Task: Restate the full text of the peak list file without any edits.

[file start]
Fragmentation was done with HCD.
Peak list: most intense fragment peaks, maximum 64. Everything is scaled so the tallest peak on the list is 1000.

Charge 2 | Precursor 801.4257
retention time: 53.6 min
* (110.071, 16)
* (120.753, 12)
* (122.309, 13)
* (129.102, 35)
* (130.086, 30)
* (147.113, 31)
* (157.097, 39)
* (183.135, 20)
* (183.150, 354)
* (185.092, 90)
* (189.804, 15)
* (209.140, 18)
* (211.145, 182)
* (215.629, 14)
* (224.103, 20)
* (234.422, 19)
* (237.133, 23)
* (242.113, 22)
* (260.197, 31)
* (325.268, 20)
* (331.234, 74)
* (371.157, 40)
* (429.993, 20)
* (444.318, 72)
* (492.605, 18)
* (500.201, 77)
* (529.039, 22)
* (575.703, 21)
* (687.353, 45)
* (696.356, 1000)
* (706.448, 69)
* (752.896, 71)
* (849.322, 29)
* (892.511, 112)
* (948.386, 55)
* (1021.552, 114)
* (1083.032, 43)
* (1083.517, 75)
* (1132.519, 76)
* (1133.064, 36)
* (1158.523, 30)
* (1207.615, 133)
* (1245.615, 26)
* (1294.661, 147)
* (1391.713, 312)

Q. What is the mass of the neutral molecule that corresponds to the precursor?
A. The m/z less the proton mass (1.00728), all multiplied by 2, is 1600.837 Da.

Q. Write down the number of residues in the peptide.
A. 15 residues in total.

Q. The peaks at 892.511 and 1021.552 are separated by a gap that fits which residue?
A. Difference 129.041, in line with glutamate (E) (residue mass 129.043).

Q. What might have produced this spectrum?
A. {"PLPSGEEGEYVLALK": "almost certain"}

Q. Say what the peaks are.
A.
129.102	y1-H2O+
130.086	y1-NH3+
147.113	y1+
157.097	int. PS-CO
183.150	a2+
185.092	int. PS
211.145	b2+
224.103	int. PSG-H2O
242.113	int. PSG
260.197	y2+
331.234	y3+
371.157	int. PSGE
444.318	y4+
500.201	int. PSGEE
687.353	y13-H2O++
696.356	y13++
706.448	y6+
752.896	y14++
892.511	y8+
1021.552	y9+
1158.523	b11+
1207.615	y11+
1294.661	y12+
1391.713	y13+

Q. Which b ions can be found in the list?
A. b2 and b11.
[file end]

Fragmentation was done with HCD.
Peak list: most intense fragment peaks, maximum 64. Everything is scaled so the tallest peak on the list is 1000.

Charge 2 | Precursor 801.4257
retention time: 53.6 min
* (110.071, 16)
* (120.753, 12)
* (122.309, 13)
* (129.102, 35)
* (130.086, 30)
* (147.113, 31)
* (157.097, 39)
* (183.135, 20)
* (183.150, 354)
* (185.092, 90)
* (189.804, 15)
* (209.140, 18)
* (211.145, 182)
* (215.629, 14)
* (224.103, 20)
* (234.422, 19)
* (237.133, 23)
* (242.113, 22)
* (260.197, 31)
* (325.268, 20)
* (331.234, 74)
* (371.157, 40)
* (429.993, 20)
* (444.318, 72)
* (492.605, 18)
* (500.201, 77)
* (529.039, 22)
* (575.703, 21)
* (687.353, 45)
* (696.356, 1000)
* (706.448, 69)
* (752.896, 71)
* (849.322, 29)
* (892.511, 112)
* (948.386, 55)
* (1021.552, 114)
* (1083.032, 43)
* (1083.517, 75)
* (1132.519, 76)
* (1133.064, 36)
* (1158.523, 30)
* (1207.615, 133)
* (1245.615, 26)
* (1294.661, 147)
* (1391.713, 312)

Q. What is the mass of the neutral molecule that corresponds to the precursor?
A. The m/z less the proton mass (1.00728), all multiplied by 2, is 1600.837 Da.

Q. Write down the number of residues in the peptide.
A. 15 residues in total.

Q. The peaks at 892.511 and 1021.552 are separated by a gap that fits which residue?
A. Difference 129.041, in line with glutamate (E) (residue mass 129.043).

Q. What might have produced this spectrum?
A. {"PLPSGEEGEYVLALK": "almost certain"}

Q. Say what the peaks are.
A.
129.102	y1-H2O+
130.086	y1-NH3+
147.113	y1+
157.097	int. PS-CO
183.150	a2+
185.092	int. PS
211.145	b2+
224.103	int. PSG-H2O
242.113	int. PSG
260.197	y2+
331.234	y3+
371.157	int. PSGE
444.318	y4+
500.201	int. PSGEE
687.353	y13-H2O++
696.356	y13++
706.448	y6+
752.896	y14++
892.511	y8+
1021.552	y9+
1158.523	b11+
1207.615	y11+
1294.661	y12+
1391.713	y13+

Q. Which b ions can be found in the list?
A. b2 and b11.